"Just practicing my German."

In Fort Dix with Claire, I wasn't practicing. I was mad in a second when I saw them snicker and say something about her, and I was ready to wade right in, madder than I'd ever been in combat, as I moved straight toward them. My voice was low and very calm, and that vein in my neck and jaw was already ticking, like the clock of a time bomb just dying to explode.

"Achtung," I said in a soft and slow voice, drawing the word out to make it last as long as I could, until I came to a stop where they were standing on the grass with their shovels near a dirt walkway they were making.

The two of them looked at each other with a hardly hidden smile they must have thought I wouldn't mind.

"Achtung," I said again, with a little more bite on the second part, as though carrying on a polite conversation with someone hard of hearing in the parlor of Claire's mother in her upstate home in New York. I put my face right into theirs, only inches away. My lips were drawn wide, as they would be if I was going to laugh, but I wasn't even smiling, and I don't think they got that yet. "Achtung, aufpassen," I said for emphasis.

They turned sober when I didn't shout it. They began to see I wasn't kidding. And then they straightened up from their comfortable slouching and began to look a little bit lost, like they couldn't make me out. I didn't know till later that I was clenching my fists, didn't know until I saw blood on my hands from where my nails were digging in.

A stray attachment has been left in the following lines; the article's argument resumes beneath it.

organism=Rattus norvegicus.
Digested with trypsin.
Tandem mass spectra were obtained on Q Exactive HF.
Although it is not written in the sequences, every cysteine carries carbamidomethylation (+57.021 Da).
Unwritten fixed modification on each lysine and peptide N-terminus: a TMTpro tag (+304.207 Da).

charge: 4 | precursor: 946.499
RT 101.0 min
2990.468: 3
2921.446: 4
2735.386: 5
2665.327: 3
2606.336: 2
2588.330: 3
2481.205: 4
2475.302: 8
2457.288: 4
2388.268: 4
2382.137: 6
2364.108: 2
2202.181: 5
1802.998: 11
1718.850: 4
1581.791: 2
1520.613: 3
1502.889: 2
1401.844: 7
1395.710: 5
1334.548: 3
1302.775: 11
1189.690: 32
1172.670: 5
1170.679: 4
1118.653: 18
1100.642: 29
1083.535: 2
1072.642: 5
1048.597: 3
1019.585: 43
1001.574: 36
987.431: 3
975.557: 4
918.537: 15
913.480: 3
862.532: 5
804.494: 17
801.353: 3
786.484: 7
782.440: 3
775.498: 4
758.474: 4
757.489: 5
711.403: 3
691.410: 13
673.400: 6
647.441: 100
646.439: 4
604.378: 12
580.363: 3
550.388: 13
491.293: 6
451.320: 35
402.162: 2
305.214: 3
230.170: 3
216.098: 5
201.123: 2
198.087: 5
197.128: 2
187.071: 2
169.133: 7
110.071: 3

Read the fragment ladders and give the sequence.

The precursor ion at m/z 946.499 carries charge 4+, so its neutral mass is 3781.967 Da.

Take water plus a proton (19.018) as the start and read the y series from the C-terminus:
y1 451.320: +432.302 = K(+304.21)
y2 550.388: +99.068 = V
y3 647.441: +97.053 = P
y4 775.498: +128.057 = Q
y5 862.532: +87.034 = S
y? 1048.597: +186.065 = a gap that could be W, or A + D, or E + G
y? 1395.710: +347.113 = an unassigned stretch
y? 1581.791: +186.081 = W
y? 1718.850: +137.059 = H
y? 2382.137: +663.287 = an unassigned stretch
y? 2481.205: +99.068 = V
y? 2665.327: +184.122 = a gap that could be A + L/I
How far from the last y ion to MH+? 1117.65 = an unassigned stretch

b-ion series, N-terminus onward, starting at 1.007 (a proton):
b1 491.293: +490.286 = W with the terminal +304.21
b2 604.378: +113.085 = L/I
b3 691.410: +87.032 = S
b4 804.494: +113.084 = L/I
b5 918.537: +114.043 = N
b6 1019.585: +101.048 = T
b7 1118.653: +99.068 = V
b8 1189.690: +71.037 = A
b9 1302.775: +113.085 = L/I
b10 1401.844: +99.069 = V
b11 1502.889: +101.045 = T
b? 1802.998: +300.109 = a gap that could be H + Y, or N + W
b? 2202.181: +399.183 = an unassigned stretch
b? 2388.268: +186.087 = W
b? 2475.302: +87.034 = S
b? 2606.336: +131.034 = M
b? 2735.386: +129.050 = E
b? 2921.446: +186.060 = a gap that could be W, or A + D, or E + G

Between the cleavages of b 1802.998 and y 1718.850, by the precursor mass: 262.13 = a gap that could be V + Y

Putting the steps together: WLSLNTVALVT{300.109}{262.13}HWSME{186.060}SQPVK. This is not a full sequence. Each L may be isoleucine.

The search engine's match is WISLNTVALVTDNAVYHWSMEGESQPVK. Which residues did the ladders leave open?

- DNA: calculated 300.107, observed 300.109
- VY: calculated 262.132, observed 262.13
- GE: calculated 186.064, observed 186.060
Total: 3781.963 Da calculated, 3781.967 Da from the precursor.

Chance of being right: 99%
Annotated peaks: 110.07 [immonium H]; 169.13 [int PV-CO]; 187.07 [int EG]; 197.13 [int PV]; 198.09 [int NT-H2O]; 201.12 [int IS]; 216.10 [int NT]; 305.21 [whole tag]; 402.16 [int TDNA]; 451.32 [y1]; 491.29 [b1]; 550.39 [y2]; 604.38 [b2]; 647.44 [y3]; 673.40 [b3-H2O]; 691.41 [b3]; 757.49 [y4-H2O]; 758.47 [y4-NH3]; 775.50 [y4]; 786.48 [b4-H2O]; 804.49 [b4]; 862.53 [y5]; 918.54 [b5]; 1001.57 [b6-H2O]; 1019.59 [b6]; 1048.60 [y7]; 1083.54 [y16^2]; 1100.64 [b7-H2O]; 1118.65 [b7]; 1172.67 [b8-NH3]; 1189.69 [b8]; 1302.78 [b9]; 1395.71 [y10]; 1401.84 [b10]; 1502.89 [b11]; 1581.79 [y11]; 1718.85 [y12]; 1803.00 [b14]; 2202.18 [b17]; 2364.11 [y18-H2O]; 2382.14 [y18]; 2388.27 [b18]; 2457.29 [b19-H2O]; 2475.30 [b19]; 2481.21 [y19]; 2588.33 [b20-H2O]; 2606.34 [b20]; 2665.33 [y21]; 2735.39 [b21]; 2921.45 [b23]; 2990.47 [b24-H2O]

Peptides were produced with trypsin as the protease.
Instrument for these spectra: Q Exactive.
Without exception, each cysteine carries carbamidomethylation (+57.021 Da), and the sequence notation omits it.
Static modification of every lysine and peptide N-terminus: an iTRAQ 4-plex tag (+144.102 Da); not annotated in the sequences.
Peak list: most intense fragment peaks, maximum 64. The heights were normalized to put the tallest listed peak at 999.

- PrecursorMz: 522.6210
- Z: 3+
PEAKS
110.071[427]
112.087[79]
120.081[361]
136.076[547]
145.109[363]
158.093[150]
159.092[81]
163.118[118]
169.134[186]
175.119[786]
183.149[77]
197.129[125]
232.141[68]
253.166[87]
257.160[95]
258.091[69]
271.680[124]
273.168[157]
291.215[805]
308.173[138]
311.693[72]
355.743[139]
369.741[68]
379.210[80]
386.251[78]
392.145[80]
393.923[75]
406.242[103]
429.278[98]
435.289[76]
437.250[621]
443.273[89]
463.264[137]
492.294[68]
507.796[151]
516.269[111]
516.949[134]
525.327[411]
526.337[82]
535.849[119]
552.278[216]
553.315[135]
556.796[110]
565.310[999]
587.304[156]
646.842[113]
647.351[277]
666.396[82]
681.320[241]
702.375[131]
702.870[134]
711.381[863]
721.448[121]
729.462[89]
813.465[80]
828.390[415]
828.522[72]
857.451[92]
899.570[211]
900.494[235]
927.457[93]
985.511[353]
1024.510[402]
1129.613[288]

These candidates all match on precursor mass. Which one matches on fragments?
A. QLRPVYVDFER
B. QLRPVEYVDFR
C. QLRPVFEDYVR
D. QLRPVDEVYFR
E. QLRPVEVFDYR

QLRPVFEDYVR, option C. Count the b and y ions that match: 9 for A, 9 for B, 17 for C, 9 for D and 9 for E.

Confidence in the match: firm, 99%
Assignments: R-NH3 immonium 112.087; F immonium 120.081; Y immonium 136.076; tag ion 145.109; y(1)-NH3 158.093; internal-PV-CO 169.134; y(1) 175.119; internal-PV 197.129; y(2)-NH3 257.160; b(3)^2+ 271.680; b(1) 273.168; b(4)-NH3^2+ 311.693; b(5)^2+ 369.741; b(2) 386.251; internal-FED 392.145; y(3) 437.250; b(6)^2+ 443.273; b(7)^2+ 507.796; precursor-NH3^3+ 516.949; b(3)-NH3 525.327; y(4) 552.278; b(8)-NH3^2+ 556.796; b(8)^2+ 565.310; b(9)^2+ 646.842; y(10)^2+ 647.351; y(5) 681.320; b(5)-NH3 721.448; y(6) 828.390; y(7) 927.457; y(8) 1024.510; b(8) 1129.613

Now they weren't so sure anymore, and I was. The war in Europe was over, but they were still prisoners of war, and they were here, not there. It was summer and they were healthy and bare-chested and bronzed from the sun, like I used to be on the beach at Coney Island before the war. They looked strong, muscular, not like the hundreds and hundreds more I'd seen taken prisoner overseas. These had been in first, and they had grown healthy as prisoners and strong on American food, while I was away with trench foot from wet socks and shoes, and was covered with bugs I'd never seen before, lice. They were early captures, I guessed, the big bully-boy crack troops from the beginning of the war, that whole generation who by now had been captured, killed, or wounded, and they looked too good and too well-off for my taste, but there were the rules of the Geneva Convention for prisoners, and here they were. The two I faced were older and bigger than me, but I did not doubt I could take them apart if it came to that, weak as I was from the operations and thin from the war, and maybe I was wrong. I wasn't fed as good as they were when I was a prisoner.